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Monday, October 17, 2016

Flights from Cuba pose security threat

Flights from Cuba pose security threat
BY JOSH ROGIN
Oct 17 2016 12:01 am

In pursuing his historic opening of relations with Cuba, President
Barack Obama has frequently pushed legal and political boundaries. Now
congressional Republicans are up in arms about another such initiative:
an airline travel agreement they say exposes the United States to
dangerous security gaps at Cuban airports.

Congressional committees charged with overseeing the Department of
Homeland Security and Transportation Security Administration have
engaged in a months-long feud with the administration over security
vulnerabilities at 10 Cuban airports that have begun direct flights to
the United States. The lawmakers say the lapses increase the risk of
terrorists, criminals, drugs and spies entering the United States.

The security dogs that can be seen at Cuban airports are "mangy street
dogs" that were fraudulently posed as trained animals, the TSA's top
official for the Caribbean, Larry Mizell, told congressional officials
behind closed doors in March, according to these officials. He also told
them that there are few body scanners at the Cuban airports and that
those in place are Chinese-made versions for which no reliability data
exists.


When direct commercial flights began in August, federal air marshals
were not allowed on them by order of the Cuban government. No TSA
personnel can be stationed at the Cuban airports. All of the local
airport employees for the U.S. carriers are being hired, vetted and paid
by the Cuban regime, lawmakers said, and the United States has not been
given information that resulted from their vetting or how it was conducted.

"In an effort to secure Obama's legacy on Cuba, they rushed to get it
done without doing the proper due diligence," said Rep. John Katko,
R-N.Y., chairman of the Homeland Security Committee's subcommittee on
transportation security. "Our concern is oversight, to make sure what
the agency tells us we can verify. There are still a lot of things we
don't know. What we do know is troubling."

Two TSA officials told me that agency personnel have made several visits
to each of the 10 Cuban airports that have been certified as "last
points of departure" for direct flights to the United States and that
the agency is confident they are safe for Americans to fly to and from.
All 10 airports meet the minimum standards for security under U.S. and
international law, the officials said.

But the TSA officials declined to comment on any of the vulnerabilities
identified by the oversight committees, citing those details as
"security sensitive information." Several congressional officials said
that when Mizell, the TSA official, originally told lawmakers and staff
about the problems, no claim was made about information sensitivity. But
when the committee convened open hearings on the issue, officials
refused to repeat the facts in public.

The TSA officials also said the Cuban government had finally agreed to
allow federal air marshals on commercial flights to and from Cuba on
Sept. 26. The administration has not provided the text of that agreement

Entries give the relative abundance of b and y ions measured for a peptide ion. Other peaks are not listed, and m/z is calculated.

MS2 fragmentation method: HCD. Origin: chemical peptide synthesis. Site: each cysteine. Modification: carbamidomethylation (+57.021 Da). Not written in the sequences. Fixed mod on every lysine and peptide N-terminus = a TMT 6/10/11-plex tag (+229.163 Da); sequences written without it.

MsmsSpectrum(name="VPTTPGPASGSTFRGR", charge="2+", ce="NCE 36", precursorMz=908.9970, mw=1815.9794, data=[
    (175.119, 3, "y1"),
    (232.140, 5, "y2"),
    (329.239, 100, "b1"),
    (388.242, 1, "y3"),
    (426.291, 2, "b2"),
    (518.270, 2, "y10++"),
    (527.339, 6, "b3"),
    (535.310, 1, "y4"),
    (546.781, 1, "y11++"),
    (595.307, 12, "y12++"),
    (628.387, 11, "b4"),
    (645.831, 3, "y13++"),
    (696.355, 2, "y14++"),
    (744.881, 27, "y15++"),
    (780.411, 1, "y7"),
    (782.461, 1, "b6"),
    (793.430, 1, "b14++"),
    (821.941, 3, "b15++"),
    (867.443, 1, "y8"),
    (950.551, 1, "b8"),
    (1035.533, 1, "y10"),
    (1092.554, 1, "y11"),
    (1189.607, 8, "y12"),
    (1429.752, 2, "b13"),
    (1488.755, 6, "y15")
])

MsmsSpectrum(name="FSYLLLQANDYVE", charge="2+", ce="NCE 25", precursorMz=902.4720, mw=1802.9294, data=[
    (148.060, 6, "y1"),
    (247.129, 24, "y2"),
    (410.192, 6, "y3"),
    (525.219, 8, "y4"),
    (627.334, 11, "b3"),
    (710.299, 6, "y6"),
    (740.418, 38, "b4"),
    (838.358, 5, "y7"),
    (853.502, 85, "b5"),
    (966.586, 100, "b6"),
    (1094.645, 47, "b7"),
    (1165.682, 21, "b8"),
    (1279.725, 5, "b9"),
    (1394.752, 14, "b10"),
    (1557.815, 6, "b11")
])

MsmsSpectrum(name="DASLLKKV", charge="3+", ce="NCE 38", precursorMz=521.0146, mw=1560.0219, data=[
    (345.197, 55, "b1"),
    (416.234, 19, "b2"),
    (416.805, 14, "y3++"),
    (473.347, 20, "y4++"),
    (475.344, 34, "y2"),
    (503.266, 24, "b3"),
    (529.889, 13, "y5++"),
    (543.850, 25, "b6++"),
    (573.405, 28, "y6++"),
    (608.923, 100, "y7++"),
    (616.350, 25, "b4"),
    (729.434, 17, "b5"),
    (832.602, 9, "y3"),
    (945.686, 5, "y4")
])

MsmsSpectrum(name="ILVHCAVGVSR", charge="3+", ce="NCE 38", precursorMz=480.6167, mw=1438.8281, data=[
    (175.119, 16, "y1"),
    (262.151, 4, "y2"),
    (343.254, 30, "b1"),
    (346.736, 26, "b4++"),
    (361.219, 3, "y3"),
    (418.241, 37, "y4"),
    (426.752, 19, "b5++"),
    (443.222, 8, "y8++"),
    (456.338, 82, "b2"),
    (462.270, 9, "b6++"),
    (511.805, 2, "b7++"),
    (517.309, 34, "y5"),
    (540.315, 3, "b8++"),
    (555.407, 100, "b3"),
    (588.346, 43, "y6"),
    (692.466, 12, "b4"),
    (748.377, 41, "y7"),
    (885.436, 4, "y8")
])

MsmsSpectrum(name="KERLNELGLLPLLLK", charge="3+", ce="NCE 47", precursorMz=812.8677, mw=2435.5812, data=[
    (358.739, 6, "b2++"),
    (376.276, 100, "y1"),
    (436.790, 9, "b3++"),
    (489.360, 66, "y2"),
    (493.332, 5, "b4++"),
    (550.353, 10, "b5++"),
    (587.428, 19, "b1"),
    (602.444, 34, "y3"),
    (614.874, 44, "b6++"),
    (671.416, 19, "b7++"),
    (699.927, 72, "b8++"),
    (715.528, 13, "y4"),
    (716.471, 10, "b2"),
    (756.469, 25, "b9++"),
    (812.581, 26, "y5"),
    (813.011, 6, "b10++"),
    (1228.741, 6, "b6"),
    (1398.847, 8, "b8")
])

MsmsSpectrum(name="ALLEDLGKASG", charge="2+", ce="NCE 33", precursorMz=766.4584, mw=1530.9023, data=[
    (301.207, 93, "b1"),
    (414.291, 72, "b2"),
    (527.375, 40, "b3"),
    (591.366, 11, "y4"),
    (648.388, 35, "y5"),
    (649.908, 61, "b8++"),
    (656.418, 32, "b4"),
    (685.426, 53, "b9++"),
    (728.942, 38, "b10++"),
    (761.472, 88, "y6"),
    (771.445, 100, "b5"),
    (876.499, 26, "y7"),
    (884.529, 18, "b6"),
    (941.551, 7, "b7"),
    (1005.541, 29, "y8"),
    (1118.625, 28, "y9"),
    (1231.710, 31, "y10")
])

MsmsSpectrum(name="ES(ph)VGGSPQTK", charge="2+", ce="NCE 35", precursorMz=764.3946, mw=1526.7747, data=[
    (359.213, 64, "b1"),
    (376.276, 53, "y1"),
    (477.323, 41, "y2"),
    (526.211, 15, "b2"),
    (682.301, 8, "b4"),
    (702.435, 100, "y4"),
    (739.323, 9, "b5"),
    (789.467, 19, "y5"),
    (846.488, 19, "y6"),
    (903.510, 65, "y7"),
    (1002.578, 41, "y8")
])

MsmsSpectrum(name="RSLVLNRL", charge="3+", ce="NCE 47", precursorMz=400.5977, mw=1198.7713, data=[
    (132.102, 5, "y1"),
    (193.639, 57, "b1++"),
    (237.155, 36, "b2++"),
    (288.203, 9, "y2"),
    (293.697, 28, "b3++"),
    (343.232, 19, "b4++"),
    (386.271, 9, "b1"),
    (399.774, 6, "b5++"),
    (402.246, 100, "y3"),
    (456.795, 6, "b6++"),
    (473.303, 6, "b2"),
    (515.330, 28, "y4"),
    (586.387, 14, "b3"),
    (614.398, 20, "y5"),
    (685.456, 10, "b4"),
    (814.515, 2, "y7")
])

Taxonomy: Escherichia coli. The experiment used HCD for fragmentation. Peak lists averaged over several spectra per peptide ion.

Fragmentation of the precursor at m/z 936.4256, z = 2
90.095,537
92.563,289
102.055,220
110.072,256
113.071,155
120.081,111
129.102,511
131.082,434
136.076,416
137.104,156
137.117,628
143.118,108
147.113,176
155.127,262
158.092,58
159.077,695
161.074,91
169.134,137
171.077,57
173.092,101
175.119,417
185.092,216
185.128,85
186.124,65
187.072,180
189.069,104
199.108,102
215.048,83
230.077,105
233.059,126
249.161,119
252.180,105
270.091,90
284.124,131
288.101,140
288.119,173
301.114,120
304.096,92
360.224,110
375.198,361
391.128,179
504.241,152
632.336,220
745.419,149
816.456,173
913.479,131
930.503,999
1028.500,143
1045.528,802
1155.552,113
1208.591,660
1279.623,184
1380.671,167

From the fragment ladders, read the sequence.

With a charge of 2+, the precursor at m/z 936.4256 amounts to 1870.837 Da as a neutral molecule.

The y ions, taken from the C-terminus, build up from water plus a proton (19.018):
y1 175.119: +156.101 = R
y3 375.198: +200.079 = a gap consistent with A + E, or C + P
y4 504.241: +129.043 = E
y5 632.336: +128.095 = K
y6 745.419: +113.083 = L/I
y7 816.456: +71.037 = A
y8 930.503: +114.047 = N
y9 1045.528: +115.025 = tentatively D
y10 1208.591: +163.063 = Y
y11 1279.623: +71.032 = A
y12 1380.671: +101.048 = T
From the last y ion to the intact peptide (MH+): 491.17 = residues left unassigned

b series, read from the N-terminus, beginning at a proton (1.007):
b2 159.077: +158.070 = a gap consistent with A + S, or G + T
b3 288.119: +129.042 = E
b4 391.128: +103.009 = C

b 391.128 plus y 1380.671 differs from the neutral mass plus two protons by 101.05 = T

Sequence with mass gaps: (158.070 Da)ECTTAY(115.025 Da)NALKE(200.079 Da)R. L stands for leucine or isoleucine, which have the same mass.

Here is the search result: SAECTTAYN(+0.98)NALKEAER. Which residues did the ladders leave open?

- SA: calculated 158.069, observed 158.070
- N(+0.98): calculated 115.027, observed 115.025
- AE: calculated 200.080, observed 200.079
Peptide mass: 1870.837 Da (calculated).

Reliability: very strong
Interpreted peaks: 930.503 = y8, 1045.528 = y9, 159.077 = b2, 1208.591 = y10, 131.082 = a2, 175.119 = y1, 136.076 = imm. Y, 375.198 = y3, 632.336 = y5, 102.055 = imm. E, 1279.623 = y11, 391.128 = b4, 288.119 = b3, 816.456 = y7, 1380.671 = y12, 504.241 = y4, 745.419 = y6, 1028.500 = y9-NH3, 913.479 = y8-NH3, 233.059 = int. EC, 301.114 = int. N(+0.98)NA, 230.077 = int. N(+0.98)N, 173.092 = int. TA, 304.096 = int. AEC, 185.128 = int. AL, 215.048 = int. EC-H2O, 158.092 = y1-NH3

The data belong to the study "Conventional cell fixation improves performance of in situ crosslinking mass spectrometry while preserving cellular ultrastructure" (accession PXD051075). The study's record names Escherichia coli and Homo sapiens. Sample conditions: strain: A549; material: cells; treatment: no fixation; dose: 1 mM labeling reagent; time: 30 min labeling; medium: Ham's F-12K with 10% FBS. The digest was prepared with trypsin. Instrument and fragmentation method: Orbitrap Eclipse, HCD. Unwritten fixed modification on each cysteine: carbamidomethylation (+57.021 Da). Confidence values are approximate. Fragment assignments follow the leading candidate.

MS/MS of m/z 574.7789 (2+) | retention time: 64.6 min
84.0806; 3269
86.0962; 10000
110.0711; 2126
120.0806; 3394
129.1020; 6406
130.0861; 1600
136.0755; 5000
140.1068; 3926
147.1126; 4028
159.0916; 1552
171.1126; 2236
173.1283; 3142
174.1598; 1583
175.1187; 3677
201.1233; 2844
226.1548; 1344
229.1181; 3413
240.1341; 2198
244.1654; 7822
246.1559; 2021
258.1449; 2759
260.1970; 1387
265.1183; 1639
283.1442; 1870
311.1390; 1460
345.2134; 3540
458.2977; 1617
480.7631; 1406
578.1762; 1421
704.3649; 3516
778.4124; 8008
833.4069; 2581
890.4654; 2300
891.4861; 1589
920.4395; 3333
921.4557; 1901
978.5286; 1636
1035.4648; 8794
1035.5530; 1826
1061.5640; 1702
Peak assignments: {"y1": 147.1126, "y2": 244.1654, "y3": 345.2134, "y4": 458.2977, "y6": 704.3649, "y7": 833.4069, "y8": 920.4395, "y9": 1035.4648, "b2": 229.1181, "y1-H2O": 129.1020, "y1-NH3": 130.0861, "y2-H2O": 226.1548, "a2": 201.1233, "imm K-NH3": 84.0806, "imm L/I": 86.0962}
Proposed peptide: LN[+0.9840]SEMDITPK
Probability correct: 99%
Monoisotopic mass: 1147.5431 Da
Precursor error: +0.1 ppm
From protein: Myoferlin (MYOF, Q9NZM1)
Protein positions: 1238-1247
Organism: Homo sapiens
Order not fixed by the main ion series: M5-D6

to Congress because it was still being translated from Spanish to
English, the officials said.

In June, a group of lawmakers tried to visit the Cuban airports to
review matters for themselves, but the Cuban government denied their
visas. House Homeland Security Committee Chairman Michael McCaul,
R-Texas, the leader of the would-be delegation, told me that the
administration, which he said denied repeated requests for assistance
and information, was ultimately responsible for thwarting congressional
oversight.

"It is my responsibility to ensure that any administration puts the
safety and security of the American people above all else," McCaul said.
"Like with the Iran deal and so many other times, the Obama
administration prioritizes legacy building at the expense of national
security."

Only days after the lawmakers were denied visas, NBA basketball legend
Shaquille O'Neal was granted a visa to visit Cuba as part of a State
Department cultural exchange program.

The congressional Republicans sounding the alarm about the Cuban
airports also oppose Obama's overall Cuba policy and doubt that thawing
relations with the government of Cuban President Raúl Castro will
encourage reform there. That debate likely won't be resolved for many
years, but when it comes to airport security, they certainly have a point.

"Cuba remains a state sponsor of terrorism that is allied with some of
the most despicable regimes in the world, from Iran to North Korea, and
I can't comprehend how this administration has allowed commercial
flights to Cuba without the proper vetting and security procedures in
place at each of the Cuban airports," Sen. Marco Rubio, R-Fla., told me.

The security situation at Cuban airports is an open invitation for any
bad actor who wishes to do harm to the United States to try to board a
flight to the United States with whatever dangerous contraband they can
carry.

If that's the price of Obama securing his Cuba legacy, it's not worth it.

Josh Rogin is a columnist for The Washington Post.

Source: Flights from Cuba pose security threat - Post and Courier -
http://www.postandcourier.com/20161017/161019598/flights-from-cuba-pose-security-threat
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